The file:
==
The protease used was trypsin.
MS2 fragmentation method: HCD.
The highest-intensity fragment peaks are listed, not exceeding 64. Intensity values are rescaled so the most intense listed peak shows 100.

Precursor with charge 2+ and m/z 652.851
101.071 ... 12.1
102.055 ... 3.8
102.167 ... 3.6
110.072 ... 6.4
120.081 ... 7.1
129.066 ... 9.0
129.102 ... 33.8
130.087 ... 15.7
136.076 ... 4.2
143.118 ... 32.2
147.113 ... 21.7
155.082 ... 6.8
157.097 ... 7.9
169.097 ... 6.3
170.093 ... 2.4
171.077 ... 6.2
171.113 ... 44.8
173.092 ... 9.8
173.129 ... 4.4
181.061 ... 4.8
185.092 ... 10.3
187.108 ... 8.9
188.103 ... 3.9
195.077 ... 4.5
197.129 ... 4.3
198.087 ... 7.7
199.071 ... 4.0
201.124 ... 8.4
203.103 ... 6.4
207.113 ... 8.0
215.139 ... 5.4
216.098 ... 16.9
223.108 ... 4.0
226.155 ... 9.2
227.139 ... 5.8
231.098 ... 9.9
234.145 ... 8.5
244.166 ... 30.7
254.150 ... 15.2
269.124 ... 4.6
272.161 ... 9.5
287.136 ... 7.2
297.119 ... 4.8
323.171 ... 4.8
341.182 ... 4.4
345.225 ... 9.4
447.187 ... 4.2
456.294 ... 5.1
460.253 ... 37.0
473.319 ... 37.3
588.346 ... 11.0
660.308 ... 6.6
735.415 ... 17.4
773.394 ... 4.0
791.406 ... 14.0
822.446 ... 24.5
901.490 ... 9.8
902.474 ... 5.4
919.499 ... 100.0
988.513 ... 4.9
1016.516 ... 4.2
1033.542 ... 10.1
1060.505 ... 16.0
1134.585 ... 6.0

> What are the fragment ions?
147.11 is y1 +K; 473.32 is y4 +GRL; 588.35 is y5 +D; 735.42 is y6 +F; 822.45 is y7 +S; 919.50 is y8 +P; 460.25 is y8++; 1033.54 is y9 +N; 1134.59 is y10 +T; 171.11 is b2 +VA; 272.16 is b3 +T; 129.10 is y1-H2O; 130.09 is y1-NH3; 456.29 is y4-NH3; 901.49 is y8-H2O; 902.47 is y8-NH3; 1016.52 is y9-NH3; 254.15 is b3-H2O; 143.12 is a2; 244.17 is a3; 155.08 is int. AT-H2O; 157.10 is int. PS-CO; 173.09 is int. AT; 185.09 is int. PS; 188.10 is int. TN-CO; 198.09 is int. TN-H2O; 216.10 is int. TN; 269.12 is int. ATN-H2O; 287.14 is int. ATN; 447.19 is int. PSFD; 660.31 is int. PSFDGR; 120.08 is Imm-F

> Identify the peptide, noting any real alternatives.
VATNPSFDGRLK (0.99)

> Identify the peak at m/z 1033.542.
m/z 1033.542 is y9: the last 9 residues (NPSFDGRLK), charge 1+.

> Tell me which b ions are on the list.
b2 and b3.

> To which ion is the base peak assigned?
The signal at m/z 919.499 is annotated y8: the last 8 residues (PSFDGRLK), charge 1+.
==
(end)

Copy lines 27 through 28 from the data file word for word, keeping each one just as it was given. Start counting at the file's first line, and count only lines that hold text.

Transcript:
188.103 ... 3.9
195.077 ... 4.5